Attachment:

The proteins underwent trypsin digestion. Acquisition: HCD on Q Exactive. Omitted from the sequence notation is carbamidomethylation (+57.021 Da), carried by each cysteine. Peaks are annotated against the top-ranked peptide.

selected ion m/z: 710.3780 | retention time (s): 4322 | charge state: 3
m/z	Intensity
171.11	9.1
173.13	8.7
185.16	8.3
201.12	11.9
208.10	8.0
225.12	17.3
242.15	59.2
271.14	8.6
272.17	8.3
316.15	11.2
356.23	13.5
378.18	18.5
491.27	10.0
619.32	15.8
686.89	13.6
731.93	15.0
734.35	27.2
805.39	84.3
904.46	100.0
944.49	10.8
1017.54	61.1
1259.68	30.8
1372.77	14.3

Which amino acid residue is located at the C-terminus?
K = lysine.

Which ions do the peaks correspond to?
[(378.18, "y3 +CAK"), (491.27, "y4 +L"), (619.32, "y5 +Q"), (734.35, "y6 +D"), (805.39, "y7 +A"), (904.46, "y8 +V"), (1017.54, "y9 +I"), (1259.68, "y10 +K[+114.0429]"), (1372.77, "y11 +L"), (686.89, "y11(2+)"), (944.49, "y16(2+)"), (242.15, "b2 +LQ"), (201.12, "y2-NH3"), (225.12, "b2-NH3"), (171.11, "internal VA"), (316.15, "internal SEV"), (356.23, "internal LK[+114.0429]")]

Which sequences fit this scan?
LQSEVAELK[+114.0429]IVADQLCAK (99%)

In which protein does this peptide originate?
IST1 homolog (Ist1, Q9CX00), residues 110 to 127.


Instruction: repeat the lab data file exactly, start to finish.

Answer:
The proteins underwent trypsin digestion. Acquisition: HCD on Q Exactive. Omitted from the sequence notation is carbamidomethylation (+57.021 Da), carried by each cysteine. Peaks are annotated against the top-ranked peptide.

selected ion m/z: 710.3780 | retention time (s): 4322 | charge state: 3
m/z	Intensity
171.11	9.1
173.13	8.7
185.16	8.3
201.12	11.9
208.10	8.0
225.12	17.3
242.15	59.2
271.14	8.6
272.17	8.3
316.15	11.2
356.23	13.5
378.18	18.5
491.27	10.0
619.32	15.8
686.89	13.6
731.93	15.0
734.35	27.2
805.39	84.3
904.46	100.0
944.49	10.8
1017.54	61.1
1259.68	30.8
1372.77	14.3

Which amino acid residue is located at the C-terminus?
K = lysine.

Which ions do the peaks correspond to?
[(378.18, "y3 +CAK"), (491.27, "y4 +L"), (619.32, "y5 +Q"), (734.35, "y6 +D"), (805.39, "y7 +A"), (904.46, "y8 +V"), (1017.54, "y9 +I"), (1259.68, "y10 +K[+114.0429]"), (1372.77, "y11 +L"), (686.89, "y11(2+)"), (944.49, "y16(2+)"), (242.15, "b2 +LQ"), (201.12, "y2-NH3"), (225.12, "b2-NH3"), (171.11, "internal VA"), (316.15, "internal SEV"), (356.23, "internal LK[+114.0429]")]

Which sequences fit this scan?
LQSEVAELK[+114.0429]IVADQLCAK (99%)

In which protein does this peptide originate?
IST1 homolog (Ist1, Q9CX00), residues 110 to 127.